is a privately owned website that is not owned or operated by any state government agency.
Notice is not a consumer reporting agency as defined by the Fair Credit Reporting Act (FCRA), and does not assemble or evaluate information for the purpose of supplying consumer reports.

You understand that by clicking “I Agree” you consent to our Terms of Service and Privacy Policy agree not to use information provided by for any purpose under the FCRA, including to make determinations regarding an individual’s eligibility for personal credit, insurance, employment, or for tenant screening.

This website contains information collected from public and private resources. cannot confirm that information provided below is accurate or complete. Please use information provided by responsibly.

You understand that by clicking “I Agree”, will conduct only a preliminary people search of the information you provide and that a search of any records will only be conducted and made available after you register for an account or purchase a report.

Montana Court Records is not a consumer reporting agency as defined by the FCRA and does not provide consumer reports. All searches conducted on are subject to the Terms of Service and Privacy Notice.


What is a Tort Case and What does it Involve in Montana?

A tort claim is a legal action seeking restitution for a civil wrong. A claim can be filed by a person, business, or the government against other similar parties when the perpetrated act caused personal, emotional, or financial injury or loss. Typically, a person may file a claim when extrajudicial procedures such as mediation fail to resolve a case. In Montana, the District Courts and Limited Jurisdiction Courts (City, Municipal, and Justice Courts) have jurisdiction to hear tort claims. Also, the District Courts have sole authority to hear claims against the state. The Limited Jurisdiction Courts can only handle claims up to a particular dollar amount ($12,000 or less).

Records that are considered public may be accessible from some third-party websites. These websites often make searching simpler, as they are not limited by geographic location, and search engines on these sites may help when starting a search for specific or multiple records. To begin using such a search engine on a third-party or government website, interested parties usually must provide:

  • The name of the person involved in the record, unless said person is a juvenile
  • The location or assumed location of the record or person involved. This includes information such as the city, county, or state that person resides in or was accused in.

Third-party sites are independent from government sources, and are not sponsored by these government agencies. Because of this, record availability on third-party sites may vary.

What is Montana Tort Law?

Typically. the tort law in the U.S. States guides the legal processes of filing injury claims and receiving compensation in the state courts, including the court with jurisdiction, the statute of limitations, liability of defendants, and restrictions or caps to damages recoverable by plaintiffs. The tort law in the State of Montana is no different and is outlined in the Montana Code. The law describing the civil liability, remedies, and limitations of tort claims is Title 27, MCA. Also, the Rules of Civil Procedure and specific court rules oversee the execution of judicial proceedings.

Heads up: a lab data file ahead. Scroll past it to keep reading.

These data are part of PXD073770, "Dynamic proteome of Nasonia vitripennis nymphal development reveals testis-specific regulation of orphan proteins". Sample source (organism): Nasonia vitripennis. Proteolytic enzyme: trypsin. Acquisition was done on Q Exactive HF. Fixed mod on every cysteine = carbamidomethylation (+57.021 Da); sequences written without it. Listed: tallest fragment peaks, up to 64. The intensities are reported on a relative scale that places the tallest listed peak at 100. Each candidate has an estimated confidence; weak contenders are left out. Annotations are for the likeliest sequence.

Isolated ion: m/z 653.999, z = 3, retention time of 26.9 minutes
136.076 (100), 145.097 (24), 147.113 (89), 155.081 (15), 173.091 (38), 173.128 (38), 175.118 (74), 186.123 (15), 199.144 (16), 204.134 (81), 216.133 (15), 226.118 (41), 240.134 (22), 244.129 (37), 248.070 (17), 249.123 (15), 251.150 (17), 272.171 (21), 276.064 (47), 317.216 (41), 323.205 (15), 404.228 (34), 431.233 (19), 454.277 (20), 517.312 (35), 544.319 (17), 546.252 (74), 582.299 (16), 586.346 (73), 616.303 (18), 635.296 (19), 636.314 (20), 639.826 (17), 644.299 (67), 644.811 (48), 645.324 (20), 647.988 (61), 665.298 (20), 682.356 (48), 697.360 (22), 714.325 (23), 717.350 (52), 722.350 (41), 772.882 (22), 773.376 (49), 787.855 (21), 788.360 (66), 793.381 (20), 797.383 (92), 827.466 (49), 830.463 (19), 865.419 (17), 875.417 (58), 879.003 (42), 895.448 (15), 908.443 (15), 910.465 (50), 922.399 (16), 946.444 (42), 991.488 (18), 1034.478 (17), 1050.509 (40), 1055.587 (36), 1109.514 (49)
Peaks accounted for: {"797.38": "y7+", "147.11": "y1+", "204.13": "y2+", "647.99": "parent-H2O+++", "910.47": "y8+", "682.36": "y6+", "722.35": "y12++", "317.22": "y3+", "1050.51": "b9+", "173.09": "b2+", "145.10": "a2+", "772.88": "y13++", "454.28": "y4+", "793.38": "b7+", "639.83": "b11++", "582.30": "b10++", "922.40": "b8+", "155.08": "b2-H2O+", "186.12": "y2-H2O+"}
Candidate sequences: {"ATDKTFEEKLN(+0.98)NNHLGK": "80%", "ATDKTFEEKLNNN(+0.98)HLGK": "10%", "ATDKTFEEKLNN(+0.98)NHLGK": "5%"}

What Kinds of Cases are Covered by Tort Law in Montana?

In Montana, tort claims can be filed because of a deliberate, careless, or strict liability action that caused personal injury or property damage. These types of claims include:

  • Wrongful death
  • Slip and fall
  • Asbestos claims
  • Emotional distress inflicted deliberately or negligently
  • Assault
  • Battery
  • Seduction
  • Malicious prosecution
  • False imprisonment
  • Car accident (including vehicle damage)
  • Airplane crashes
  • Work-related accidents
  • Defective product
  • Premise liability
  • Medical and legal malpractice
  • Civil conspiracy
  • Alcohol consumption
  • Dog bites
  • Bad check
  • Injuries resulting from equine activities
  • Shoplifting
  • Fraud
  • Childhood sexual abuse

What are the Differences Between Criminal Law and Tort Law in Montana?

Montana’s criminal law guides the prosecution of crimes against society: misdemeanors and felonies. The criminal justice process is directed by Titles 45 and 46 of the Montana Code Annotated and local court rules. Any person (defendant) tried for a criminal offense under these laws faces punishment such as fines, imprisonment, license suspensions/revocations, community service, treatment, and more. Depending on the severity and type of an offense, it may be handled at trial level by the Municipal, City, Justice, or District Courts.

Whereas, Montana’s tort law governs civil remedies for injurious acts. Unlike a criminal act, defendants in tortious claims are not punished for their unlawful actions but are financially liable when responsible for another person’s injury, accident, or loss. Tort claims are heard by the same courts that prosecute crimes.

Apart from the specific laws, the judicial processes for these cases are very different. For instance, while a defendant will be served with legal papers and orders to be made aware of a tort claim, the defendant will most likely be arrested and brought to court for a crime.

In certain situations, a tort claim can be a crime as well, and vice versa. Such cases can be prosecuted under criminal and tort laws. Examples of these cases include wrongful death, assault, and battery.

What is the Purpose of Tort Law in Montana?